Is this the start of a big downward correction?

Few traders are taking the recent stock-market dip seriously, says John C Burford. Things may be about to get interesting.

The sharp decline off last Friday's all-time Dow high at 16,650 stretched to about 450 points on Tuesday, hitting a low of 16,200. And that leaves me wondering if this is the start of a big downward correction.

Because I believe that market swings are generated not by the fundamentals (or news), but by the traders' emotional responses to factors, which include the news, it is essential to try to assess the reaction of traders to this latest decline.

After all, a bull on Friday morning is likely to have experienced at least a glimmer of doubt about remaining a committed bull on Tuesday. In other words, the action of the market determines how we feel towards it.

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A constantly rising market, such as we have seen over most of the past five years, had convinced the majority that it is worth investing in equities. At the major low on 6 March 2009, the very same people would undoubtedly have advised selling shares as they appeared doomed.

Remember, markets make opinions.

Markets crash when everyone expects them not to

Here is a typical quote: "Although we are overdue for a major correction, I don't think that this is the 'big one' - that cataclysmic crash that everyone is waiting for. In fact, it is just that reason, that so many people are expecting a crash, that it will not happen this time. Very simply, markets don't crash when everyone expects them to".

This is an insightful comment, except for one thing. Nowhere have I seen mention of a major crash ahead being forecast by anyone (except for one or two commentators that I follow who rarely appear in the media).

In fact, my impression is that everyone is expecting business to get back to normal following this dip. They're telling you to buy it, as you have done with great success for the last five years. Just yesterday, I read one prominent guru picking four tech stocks to buy that have crashed by 20% or more! The tech sector has led the charge lower this week.

To paraphrase the above author: Very simply, markets crash when everyone expects them not to!

This confusion is typical, especially at the end of a major market move. Many are saying that sentiment is bullish and others say it is bearish.

The confidence expressed in the above quote relies on the US corporate earnings, which are universally expected to be great and propel the market back up. And that is the conventional view of how stock markets work: Higher earnings = higher stock prices.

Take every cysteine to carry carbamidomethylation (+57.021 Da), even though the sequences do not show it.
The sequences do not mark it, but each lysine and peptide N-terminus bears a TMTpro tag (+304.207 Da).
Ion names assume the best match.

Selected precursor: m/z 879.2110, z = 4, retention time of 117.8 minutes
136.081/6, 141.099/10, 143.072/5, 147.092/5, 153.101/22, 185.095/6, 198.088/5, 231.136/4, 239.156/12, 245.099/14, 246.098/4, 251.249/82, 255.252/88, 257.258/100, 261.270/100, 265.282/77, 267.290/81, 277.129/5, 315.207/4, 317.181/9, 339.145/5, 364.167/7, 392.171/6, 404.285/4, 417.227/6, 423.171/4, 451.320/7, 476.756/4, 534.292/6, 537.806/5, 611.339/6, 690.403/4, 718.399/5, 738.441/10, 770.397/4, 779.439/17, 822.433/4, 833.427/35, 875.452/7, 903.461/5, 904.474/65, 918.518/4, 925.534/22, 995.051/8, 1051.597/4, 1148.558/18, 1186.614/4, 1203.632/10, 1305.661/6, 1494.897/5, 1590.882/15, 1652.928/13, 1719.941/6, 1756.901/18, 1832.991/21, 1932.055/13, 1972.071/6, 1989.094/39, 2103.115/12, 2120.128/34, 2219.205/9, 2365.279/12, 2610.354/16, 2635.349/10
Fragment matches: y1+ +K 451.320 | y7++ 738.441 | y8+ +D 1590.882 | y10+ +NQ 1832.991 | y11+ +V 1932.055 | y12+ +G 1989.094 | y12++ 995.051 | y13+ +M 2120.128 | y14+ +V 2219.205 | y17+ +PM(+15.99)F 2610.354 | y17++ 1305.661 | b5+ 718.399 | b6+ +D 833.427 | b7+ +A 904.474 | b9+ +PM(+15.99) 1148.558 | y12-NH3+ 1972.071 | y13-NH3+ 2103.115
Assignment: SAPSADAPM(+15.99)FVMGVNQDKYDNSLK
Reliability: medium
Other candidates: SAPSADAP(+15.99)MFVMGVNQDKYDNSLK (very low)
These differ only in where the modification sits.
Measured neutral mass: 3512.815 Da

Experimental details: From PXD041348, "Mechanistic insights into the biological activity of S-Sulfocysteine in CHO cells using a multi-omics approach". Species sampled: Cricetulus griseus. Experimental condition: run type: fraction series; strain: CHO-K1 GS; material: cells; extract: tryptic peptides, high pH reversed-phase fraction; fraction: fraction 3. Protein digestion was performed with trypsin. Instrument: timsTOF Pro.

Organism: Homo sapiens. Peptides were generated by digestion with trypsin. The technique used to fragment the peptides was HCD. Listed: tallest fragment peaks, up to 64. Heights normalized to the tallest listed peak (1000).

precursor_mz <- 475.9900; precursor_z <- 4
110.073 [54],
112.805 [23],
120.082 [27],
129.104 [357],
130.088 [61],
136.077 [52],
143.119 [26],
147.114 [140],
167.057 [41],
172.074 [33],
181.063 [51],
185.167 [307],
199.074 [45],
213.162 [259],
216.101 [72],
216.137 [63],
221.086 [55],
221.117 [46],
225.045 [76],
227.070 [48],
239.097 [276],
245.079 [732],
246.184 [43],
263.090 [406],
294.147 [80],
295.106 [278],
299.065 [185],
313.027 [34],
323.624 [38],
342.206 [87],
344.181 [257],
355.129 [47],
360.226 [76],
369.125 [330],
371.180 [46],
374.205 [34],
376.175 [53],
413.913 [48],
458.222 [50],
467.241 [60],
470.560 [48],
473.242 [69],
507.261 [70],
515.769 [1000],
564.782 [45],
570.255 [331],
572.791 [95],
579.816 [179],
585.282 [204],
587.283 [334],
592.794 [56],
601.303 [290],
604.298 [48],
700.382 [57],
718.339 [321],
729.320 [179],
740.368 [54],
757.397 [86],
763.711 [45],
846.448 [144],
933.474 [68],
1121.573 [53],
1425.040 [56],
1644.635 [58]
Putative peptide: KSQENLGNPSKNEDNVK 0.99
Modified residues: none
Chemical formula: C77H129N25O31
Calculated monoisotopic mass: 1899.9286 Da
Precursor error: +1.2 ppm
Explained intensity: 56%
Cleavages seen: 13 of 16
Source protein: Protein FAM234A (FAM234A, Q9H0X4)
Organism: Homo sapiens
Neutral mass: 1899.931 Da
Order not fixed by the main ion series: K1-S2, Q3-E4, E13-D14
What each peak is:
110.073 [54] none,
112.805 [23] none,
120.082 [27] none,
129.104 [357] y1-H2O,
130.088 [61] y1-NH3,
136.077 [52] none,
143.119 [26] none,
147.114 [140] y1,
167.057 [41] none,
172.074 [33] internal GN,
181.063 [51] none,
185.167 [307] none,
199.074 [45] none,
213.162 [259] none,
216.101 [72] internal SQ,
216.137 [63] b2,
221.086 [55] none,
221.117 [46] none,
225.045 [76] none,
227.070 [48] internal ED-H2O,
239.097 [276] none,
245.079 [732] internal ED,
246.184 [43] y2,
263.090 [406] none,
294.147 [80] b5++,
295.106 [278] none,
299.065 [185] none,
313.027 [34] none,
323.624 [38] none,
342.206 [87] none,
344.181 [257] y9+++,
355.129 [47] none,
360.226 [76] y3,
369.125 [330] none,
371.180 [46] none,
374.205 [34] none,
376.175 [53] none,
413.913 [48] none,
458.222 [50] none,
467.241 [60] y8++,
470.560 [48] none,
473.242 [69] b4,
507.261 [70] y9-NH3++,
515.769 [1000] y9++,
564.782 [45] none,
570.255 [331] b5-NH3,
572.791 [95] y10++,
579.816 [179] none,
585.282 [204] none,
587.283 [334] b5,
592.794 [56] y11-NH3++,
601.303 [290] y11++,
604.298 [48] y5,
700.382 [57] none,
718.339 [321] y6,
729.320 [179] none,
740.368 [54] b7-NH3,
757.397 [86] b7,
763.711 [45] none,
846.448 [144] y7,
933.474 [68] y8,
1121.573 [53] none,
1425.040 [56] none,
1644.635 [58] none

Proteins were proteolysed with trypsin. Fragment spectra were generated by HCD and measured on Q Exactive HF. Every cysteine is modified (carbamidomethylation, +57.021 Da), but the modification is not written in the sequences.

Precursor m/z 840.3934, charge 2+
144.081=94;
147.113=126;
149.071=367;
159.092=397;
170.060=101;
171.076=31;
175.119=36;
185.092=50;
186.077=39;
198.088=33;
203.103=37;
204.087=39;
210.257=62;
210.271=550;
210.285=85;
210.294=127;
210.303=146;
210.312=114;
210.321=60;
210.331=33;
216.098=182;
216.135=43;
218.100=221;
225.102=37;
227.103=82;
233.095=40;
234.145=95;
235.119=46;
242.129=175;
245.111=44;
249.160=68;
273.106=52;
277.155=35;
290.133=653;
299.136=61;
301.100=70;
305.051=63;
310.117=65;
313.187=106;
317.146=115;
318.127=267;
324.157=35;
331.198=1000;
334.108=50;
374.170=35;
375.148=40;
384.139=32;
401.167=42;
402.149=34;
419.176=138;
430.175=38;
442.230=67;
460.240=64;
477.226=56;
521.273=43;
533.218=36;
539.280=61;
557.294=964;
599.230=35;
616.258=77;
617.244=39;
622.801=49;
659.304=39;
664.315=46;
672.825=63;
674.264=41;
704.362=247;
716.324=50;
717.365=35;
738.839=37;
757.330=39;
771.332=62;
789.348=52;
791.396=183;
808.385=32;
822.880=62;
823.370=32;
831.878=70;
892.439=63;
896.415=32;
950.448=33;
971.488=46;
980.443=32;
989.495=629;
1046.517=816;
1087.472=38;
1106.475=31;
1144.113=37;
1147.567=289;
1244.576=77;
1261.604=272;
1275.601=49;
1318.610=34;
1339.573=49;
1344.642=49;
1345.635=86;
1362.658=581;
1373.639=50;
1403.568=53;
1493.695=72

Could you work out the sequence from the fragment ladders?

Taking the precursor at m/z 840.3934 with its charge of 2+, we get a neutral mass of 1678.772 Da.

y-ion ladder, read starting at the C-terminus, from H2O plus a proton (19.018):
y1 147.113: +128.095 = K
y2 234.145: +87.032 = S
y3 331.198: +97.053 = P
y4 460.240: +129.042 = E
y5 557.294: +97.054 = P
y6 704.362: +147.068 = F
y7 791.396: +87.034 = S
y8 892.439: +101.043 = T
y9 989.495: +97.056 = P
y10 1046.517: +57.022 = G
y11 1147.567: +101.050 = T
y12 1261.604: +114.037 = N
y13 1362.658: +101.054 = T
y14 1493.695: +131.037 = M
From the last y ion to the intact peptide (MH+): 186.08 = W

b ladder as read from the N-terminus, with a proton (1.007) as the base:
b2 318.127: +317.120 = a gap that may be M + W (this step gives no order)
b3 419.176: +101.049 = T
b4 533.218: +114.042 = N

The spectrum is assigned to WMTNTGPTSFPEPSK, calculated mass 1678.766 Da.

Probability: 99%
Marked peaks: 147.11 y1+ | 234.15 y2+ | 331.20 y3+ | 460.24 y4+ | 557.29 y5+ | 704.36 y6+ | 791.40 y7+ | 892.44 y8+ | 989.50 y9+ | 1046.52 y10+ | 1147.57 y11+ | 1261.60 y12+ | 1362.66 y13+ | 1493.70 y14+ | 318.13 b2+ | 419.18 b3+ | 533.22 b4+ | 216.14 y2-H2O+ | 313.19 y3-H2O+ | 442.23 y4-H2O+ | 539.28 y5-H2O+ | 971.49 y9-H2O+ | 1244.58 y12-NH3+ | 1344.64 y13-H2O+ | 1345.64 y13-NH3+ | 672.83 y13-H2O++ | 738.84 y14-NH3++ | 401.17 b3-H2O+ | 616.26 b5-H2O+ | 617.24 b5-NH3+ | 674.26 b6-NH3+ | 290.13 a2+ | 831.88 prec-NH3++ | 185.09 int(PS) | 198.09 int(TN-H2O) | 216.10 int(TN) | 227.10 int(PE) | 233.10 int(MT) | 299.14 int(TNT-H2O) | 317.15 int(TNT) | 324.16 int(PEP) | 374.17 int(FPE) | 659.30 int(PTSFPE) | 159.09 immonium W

But history does not support this iron-clad relationship at all times. It really depends on the context.

The moment of truth

My beat is the technical analysis of the markets. So let's see what the charts are saying. Here is the hourly Dow:


This is the latest rally and I have an excellent tramline pair working. Last Friday's high was confirmed by the large negative-momentum divergence (red bar). On Monday, the market made a sharp break of my lower tramline and has spent the rest of the week rallying to the underside of the line in a traditional kiss.

This is always the moment of truth!

Will the market slice through the resistance provided by the tramline, or will it engage in a scalded cat bounce down? There is no way we can say at this stage.

The key to making a low-risk trade

The point of this style of trading is that you are not making assumptions about the market direction. Experience says that a tramline break is important and a kiss is an opportunity to test the short side.

If the kiss is brushed off and the market rallies, then I suffer a small loss. But if the kiss is genuine, then we are off to the races. If this works out, then I can start to place Elliott wave labels:


The decline in January is in five waves and the rally is a clear A-B-C, which is counter-trend.

This week's low is my wave 1 down and the rally is my wave 2. If this is correct, then we are at the start of a wave 3 down.

What could spoil this picture? A solid move back inside the trading channel would do that and I would then be forced to go back to my drawing board.

John is is a British-born lapsed PhD physicist, who previously worked for Nasa on the Mars exploration team. He is a former commodity trading advisor with the US Commodities Futures Trading Commission, and worked in a boutique futures house in California in the 1980s.


He was a partner in one of the first futures newsletter advisory services, based in Washington DC, specialising in pork bellies and currencies. John is primarily a chart-reading trader, having cut his trading teeth in the days before PCs.


As well as his work in the financial world, he has launched, run and sold several 'real' businesses producing 'real' products.